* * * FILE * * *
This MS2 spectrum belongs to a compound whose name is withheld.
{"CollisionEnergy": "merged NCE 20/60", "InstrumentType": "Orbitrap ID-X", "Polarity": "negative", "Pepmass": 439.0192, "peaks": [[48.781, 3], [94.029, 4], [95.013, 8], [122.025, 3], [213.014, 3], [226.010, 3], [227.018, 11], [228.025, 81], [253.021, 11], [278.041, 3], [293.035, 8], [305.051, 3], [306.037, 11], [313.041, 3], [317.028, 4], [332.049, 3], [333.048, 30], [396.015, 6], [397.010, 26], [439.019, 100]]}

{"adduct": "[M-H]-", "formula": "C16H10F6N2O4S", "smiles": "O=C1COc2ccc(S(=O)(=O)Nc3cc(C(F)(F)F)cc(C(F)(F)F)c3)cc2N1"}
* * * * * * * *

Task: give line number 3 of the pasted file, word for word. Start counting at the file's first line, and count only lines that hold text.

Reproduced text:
{"adduct": "[M-H]-", "formula": "C16H10F6N2O4S", "smiles": "O=C1COc2ccc(S(=O)(=O)Nc3cc(C(F)(F)F)cc(C(F)(F)F)c3)cc2N1"}